The Alone Girl and her dog…

The Alone Girl didn’t care if dogs were supposed to be man’s best friend, her dog was her best friend.  Moving from Burlington prior to second grade, the family’s dog accompanied them.  Mickey was a beagle mix, given to a beagle’s wanderlust.  And that proved to be her undoing.  While out roaming, she was hit by a car and left to die.  Someone traced her tag to our family and my dad retrieved her collar.  He broke the news that Saturday morning.  The girl sat on her bedroom floor and cried and cried.

Within weeks, a new pup came to live with the family.  She was a cross between a standard dachshund and a mini dachshund and she would become the girl’s lifelong friend.  As the girl’s family fell apart, her bond with her dog increased.  The dog was full of fun and stubborn.  She loved to chase the tennis ball.  There was a never-ending supply of those because the girl and her brother both played tennis.  Truly comical, the dog also chased croquet balls which she was not big enough to grip in her mouth.

The dog raced alongside the girl as rode her bike around the block.  The dog listened carefully whenever the girl spoke to her.  The dog licked the tears that ran down the girl’s face when family trouble overwhelmed her.  The girl was never alone when the dog was with her.

A day came when the dog, about five years old, had difficulty walking and using her back legs.  Within a short time, the dog was dragging itself around the house sustaining rug burns in the process.  The girl and her brother were taught by the vet how to press the dog’s bladder area to allow her to go to the bathroom.  At that time there was only experimental surgery with no guarantee it would work.  The family made the painful decision to put the dog down.

The summer came and went and the grief was subsiding.  Another school year started.  Toward the end of September the girl answered the phone one evening.  It was the veterinarian asking to speak to the girl’s mother.  Maybe her mother hadn’t paid the bill.  The girl didn’t know.  Her mother got off the phone and told the girl some astonishing news.  They were able to pick up the dog.  What?  Seems as though the vet couldn’t put the dog to sleep and had an intern working that summer.  Each day the dog received hydrotherapy and the feeling came back to her legs.  Though not 100%, she was close.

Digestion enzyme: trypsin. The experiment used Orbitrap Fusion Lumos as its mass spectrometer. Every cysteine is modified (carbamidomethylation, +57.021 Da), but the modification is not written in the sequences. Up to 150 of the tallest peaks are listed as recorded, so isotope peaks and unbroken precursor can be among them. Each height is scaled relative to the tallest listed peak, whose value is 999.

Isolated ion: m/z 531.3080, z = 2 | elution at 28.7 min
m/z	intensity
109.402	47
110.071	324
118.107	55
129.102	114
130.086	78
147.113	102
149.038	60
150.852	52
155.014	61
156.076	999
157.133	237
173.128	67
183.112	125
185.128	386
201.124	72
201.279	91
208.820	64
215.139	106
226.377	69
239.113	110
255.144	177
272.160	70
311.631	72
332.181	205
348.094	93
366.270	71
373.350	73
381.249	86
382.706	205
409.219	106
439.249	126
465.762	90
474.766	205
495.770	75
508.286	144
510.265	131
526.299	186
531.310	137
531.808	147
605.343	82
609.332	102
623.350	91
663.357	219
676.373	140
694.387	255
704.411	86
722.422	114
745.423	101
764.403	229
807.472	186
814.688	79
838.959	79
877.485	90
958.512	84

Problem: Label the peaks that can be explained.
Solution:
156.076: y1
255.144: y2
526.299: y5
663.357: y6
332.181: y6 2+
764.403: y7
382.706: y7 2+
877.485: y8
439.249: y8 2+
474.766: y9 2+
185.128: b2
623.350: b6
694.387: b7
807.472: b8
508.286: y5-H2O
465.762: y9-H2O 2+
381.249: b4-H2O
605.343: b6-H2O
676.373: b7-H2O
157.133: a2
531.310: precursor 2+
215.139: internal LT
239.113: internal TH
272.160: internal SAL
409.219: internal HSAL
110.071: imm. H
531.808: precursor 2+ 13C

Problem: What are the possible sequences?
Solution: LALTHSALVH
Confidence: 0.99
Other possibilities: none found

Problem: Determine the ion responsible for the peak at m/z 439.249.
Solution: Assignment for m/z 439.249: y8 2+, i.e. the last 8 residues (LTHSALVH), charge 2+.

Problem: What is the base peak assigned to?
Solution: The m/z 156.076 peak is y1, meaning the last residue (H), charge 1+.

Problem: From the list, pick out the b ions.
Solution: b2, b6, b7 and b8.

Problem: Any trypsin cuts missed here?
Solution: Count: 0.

It was as though the dog knew it had unfinished business.  She needed to return to help the girl finish growing up.  The girl was able to love the dog for another eight years.  All good things end, though.  One early spring day, when the girl was in college, she took her canine friend to the vet for the last time.  The grief is as fresh today as it was then.  No other pet has been able to take that dog’s place.

age 12002

About thequarryschild

A self-described forensic junkie, Beth Anderson spends her days shaping young minds to ask critical questions and wonder “whodunit.” Beth resides in the Capital District of New York and spends her free time reading and solving the great mysteries. Her love of swimming, tennis and sports provides the basis for one of the lead characters in her new book The Quarry’s Child. Beth is one of the founding members of the Upper Hudson Valley Chapter of Sisters in Crime (aka Mavens of Mayhem), a graduate of the FBI Citizens Academy, a survivor of a visit to an active aircraft carrier while it was at sea, and a published poet in Soundings, a literary journal. Beth continues to instill a love for mystery fiction in her students as she has for over twenty years. Photo credit: Quinn Mulvey
This entry was posted in Change, childhood, Dogs, friendship, gratitude, Grief, Uncategorized and tagged , , , , , , . Bookmark the permalink.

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